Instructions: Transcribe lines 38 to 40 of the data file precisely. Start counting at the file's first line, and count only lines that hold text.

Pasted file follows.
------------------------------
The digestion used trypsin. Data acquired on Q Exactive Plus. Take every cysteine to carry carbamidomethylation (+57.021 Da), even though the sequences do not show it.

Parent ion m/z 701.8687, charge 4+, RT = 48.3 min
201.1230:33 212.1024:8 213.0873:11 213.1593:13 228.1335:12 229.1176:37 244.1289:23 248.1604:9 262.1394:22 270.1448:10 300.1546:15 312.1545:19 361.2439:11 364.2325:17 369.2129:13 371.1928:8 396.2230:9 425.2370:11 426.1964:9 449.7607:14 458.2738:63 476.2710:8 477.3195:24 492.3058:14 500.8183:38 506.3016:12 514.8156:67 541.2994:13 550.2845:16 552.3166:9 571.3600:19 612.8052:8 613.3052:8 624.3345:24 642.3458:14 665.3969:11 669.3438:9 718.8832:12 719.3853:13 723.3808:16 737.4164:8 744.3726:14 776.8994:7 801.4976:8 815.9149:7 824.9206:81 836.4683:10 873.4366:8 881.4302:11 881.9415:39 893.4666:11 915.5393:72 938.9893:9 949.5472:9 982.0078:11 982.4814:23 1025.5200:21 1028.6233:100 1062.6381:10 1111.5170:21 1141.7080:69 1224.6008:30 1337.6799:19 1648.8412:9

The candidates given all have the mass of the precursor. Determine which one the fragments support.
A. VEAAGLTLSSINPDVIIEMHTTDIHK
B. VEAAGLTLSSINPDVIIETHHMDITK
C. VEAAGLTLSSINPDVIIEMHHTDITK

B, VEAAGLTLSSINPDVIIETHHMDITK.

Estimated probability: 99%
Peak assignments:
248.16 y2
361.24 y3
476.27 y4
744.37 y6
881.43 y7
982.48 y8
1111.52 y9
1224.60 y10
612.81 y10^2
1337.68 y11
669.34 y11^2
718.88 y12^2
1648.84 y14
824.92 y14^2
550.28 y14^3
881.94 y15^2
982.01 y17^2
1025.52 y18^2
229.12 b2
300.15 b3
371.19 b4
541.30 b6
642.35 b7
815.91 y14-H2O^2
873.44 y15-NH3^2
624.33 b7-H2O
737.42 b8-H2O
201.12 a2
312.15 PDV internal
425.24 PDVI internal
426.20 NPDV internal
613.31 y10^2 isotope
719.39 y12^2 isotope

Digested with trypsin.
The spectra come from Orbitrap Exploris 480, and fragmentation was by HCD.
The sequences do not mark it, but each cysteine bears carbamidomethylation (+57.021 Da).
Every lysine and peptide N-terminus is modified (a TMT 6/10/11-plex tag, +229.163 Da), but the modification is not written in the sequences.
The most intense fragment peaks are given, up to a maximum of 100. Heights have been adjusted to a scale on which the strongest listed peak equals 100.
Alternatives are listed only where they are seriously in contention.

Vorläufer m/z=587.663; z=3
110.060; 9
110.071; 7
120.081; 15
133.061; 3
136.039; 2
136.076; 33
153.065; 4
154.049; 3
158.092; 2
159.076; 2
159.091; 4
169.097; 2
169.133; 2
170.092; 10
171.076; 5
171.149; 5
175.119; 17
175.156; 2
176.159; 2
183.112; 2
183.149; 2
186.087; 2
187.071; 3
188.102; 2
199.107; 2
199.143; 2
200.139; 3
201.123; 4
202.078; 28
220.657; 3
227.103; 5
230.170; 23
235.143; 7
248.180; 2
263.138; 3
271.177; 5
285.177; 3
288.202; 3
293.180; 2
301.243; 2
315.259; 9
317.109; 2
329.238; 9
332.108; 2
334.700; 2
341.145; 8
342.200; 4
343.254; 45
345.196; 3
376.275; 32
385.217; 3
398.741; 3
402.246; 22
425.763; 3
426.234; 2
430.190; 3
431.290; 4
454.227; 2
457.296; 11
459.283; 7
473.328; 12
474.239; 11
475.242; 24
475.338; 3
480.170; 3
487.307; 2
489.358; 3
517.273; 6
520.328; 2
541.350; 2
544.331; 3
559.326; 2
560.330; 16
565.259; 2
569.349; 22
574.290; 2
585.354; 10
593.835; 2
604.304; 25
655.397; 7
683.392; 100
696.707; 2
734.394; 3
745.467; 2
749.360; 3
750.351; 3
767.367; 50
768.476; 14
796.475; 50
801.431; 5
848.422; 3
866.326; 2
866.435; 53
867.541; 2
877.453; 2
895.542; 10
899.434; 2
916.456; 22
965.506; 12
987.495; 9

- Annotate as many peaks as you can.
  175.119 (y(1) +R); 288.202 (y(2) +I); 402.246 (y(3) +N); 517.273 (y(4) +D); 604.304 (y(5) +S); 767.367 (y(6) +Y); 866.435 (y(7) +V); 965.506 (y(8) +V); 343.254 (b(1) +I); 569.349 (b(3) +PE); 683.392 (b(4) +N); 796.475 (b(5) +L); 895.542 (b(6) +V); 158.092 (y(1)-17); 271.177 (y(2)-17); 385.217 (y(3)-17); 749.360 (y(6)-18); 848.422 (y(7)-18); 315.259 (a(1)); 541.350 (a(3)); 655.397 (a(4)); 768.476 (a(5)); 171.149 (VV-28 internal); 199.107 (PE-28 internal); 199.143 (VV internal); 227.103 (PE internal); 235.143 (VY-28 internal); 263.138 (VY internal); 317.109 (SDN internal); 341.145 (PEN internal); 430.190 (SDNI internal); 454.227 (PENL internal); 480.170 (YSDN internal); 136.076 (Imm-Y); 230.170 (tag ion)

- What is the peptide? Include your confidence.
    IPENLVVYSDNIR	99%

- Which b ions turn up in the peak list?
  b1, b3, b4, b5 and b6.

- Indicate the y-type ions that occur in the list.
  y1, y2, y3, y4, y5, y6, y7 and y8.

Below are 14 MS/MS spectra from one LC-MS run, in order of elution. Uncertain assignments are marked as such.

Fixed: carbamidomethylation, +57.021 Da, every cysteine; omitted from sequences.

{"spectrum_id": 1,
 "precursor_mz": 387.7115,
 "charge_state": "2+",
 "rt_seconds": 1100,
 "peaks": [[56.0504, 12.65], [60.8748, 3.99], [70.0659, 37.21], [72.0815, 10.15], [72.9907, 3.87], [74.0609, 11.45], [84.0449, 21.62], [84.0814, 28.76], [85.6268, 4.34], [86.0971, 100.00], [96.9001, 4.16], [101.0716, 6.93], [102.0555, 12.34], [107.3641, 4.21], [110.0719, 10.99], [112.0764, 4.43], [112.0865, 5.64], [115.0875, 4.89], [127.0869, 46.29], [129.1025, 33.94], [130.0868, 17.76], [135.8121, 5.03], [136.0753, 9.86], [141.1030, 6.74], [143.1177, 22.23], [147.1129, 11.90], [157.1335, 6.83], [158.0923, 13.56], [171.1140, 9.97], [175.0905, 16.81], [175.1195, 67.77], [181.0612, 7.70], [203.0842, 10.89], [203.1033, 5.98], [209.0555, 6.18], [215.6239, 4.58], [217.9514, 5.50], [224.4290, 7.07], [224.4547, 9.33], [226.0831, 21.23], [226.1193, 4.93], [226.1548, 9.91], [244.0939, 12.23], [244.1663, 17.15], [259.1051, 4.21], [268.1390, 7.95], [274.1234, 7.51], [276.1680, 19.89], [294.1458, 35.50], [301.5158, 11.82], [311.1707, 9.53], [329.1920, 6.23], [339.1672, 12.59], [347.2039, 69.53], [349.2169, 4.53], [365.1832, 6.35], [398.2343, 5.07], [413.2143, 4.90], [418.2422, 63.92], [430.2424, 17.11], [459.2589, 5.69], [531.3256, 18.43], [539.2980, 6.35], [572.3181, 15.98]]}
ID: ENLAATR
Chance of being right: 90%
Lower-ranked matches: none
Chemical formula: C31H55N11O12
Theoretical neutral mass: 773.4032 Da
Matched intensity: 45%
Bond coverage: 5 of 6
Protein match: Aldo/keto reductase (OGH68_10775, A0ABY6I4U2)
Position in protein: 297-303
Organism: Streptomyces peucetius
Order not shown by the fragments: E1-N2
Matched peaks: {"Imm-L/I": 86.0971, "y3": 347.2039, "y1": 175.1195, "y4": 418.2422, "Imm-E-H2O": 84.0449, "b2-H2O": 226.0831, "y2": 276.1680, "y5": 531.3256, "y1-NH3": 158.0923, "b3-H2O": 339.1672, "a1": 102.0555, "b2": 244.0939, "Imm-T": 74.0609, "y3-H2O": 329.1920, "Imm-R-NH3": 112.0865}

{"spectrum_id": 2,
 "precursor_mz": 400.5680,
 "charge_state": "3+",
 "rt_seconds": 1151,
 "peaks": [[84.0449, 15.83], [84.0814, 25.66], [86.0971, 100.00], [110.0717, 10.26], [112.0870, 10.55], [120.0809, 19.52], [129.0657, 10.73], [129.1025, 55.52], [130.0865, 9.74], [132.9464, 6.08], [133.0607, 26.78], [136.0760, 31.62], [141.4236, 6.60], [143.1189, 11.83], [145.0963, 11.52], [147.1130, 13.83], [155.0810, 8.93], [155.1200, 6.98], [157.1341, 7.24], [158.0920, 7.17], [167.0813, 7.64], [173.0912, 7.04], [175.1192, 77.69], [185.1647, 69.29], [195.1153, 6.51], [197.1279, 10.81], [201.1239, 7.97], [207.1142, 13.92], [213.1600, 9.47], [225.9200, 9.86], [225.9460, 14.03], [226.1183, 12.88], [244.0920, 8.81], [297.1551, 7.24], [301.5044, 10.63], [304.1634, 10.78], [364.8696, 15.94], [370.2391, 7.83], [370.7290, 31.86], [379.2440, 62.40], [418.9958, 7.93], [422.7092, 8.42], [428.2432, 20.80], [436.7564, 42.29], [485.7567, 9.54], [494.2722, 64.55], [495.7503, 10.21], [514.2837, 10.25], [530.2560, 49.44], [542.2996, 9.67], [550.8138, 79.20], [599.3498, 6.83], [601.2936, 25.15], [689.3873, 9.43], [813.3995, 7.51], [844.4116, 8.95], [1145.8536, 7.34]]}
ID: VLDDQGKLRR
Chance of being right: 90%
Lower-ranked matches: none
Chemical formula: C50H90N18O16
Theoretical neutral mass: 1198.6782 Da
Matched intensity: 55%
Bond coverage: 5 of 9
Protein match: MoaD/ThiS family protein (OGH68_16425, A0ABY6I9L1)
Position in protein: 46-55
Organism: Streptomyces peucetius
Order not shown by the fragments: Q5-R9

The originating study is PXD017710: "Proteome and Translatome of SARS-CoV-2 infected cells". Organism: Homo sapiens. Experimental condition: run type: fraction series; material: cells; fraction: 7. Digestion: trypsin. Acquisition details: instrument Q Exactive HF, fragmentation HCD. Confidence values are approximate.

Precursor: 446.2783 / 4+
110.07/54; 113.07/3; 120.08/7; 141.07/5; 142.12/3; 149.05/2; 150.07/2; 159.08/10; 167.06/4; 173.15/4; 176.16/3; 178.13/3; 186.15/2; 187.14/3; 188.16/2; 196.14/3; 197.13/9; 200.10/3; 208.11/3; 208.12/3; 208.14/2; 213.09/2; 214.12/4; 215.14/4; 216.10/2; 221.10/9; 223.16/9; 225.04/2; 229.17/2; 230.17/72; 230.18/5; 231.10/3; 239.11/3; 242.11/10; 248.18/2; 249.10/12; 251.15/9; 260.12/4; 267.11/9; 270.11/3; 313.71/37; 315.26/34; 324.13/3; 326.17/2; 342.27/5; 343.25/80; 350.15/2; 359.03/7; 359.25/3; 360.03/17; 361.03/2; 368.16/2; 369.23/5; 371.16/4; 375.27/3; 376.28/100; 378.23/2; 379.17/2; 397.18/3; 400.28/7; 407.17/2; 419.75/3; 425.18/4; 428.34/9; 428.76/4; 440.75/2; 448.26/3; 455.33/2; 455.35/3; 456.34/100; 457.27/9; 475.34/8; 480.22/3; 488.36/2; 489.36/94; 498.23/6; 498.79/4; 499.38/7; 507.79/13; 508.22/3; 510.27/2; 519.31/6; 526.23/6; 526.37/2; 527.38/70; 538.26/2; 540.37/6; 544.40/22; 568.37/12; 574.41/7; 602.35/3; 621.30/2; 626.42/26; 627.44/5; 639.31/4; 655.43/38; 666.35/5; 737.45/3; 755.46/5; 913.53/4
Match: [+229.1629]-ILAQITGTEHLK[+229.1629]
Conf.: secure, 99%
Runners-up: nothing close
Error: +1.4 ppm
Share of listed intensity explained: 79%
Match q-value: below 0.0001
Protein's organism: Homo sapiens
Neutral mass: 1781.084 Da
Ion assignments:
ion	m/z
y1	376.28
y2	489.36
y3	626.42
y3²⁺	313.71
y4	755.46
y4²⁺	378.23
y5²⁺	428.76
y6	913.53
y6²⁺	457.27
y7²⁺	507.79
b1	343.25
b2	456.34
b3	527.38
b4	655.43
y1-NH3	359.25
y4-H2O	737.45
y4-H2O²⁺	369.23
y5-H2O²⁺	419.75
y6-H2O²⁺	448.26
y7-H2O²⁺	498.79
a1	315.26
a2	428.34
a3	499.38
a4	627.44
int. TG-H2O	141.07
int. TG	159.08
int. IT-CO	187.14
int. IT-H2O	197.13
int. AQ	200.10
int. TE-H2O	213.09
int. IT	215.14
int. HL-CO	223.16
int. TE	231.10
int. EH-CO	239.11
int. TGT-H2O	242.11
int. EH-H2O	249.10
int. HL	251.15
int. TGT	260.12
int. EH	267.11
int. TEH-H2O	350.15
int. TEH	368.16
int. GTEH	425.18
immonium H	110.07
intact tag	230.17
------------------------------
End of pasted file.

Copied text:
201.12 a2
312.15 PDV internal
425.24 PDVI internal